Ok, Ok don’t panic! On February 1st 2017, my heart was beating so fast, as I log into the Newcastle City council website to book tickets for Grey’s Monument – and finally got my hands on those precious babies! Bring on August 5th 2.30pm.
You see, I’ve been walking past this monument for years and never thought it was open to the public. The photographer in me is dying to climb up there and take a birds-eye view of the city!
This tour is only open during the summer for the first weekend of every month until the beginning of September. You have half an hour to climb up 164 steps and enjoy the breathtaking views from above. There is a lovely volunteer who will point out the sights and history behind the buildings.
August 5th rolled on by – after praying the Sun God for good weather, we put on our walking shoes and head on up!
I’m taking this opportunity to show you Newcastle Upon Tyne from above.
For those of you who are not familiar with Greys Monument in Newcastle Upon Tyne, here’s a brief history:
- The monument is dedicated to Charles Grey who is a viscount from North East of England, Alnwick to be precise. This memorial was built to honour him for the passing of the Great Reform Act of 1832. As well as being a great electoral reformer which earned him the title from some of the father of modern British democracy, his Government also saw the abolition of slavery in the British Empire.
- And if you love your Earl Grey tea, it is reputedly named after him!
Find the tour guide by this tiny little entrance on the bottom of the monument. Watch your head as you enter and proceed to climb slightly narrow winding stairs.
The tour only allows 8 people at once. Keep in mind it’s not very spacious up there but roomy enough to maneuver ourselves around one another.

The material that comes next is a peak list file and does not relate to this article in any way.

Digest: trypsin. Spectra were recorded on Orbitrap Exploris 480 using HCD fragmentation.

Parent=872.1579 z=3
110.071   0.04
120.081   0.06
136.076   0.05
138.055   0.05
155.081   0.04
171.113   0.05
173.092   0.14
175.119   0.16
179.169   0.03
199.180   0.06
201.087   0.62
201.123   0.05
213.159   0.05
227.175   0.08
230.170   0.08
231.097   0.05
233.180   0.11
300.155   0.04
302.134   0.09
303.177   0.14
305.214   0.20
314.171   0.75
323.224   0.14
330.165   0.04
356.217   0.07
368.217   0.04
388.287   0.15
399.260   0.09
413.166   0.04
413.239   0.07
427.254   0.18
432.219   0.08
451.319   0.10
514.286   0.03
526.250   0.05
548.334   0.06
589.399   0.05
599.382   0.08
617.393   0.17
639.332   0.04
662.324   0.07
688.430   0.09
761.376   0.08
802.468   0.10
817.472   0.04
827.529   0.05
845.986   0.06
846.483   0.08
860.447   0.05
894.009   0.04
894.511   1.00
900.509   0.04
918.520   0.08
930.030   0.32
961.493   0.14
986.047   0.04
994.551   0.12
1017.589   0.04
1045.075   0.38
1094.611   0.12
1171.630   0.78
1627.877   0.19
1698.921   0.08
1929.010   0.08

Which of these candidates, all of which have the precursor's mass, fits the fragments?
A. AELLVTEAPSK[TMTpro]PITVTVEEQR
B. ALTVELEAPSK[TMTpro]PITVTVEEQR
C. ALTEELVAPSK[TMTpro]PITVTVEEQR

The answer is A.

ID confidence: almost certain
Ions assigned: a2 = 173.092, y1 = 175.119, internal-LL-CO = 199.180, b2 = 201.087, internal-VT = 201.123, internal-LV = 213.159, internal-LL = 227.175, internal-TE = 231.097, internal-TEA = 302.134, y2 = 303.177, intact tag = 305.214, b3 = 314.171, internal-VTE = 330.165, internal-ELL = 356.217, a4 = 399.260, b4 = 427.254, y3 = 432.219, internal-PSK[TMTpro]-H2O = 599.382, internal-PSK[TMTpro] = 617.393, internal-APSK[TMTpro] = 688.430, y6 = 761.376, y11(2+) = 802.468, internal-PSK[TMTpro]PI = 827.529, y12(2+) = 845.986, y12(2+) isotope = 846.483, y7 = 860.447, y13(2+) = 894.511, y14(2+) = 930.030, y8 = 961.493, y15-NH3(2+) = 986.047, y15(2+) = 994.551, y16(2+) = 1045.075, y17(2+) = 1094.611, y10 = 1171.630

Below is a view of The Botanist, it’s gorgeous inside with lights around the dome and you can see their outdoor terrace. This is taking people watching to a whole new level from above!
All of this area is the Monument area due to the fact the Grey’s monument is here. It is lined with bars, restaurants, and clothing retail chains.
You can see St James’ Football Stadium at the far end in its glory – home to Newcastle United. If you want to see the inside, check out my previous post.
See if you can spot the Millenium Bridge in the picture below!
Don’t you think the people look like Lego figures from up here ?!
Honestly, I can’t get over how pretty Newcastle is and its lovely Georgian architecture! If you have never visited this beautiful city, then I highly recommend it even if its only a day trip!
It’s incredibly windy up here but no fear, the fences are pretty high as you can see!
This is Grey street on the left, voted as the Academy of Urbanism’s 2010 Great Street Award winner. It is home to Theatre Royal and a range of restaurants, bars, and independent shops.
On the right street, is home to Grainger market which was the largest of its kind in Europe when first built in the 1830s. Inside, there are stalls with fresh produce from a wide range of butchers, grocers, as well as independent restaurants, coffee shops, and bakeries.
I love this picture so much, I can’t resist editing it in two ways. Let me know which one is your favourite in the comments!
If you are planning to be around in Newcastle Upon Tyne during the summer, be sure to get tickets in February for the year.
The tour and views were worth the climb, and a bloody good workout, my thighs were in pain the day after – think the gym is needed more often!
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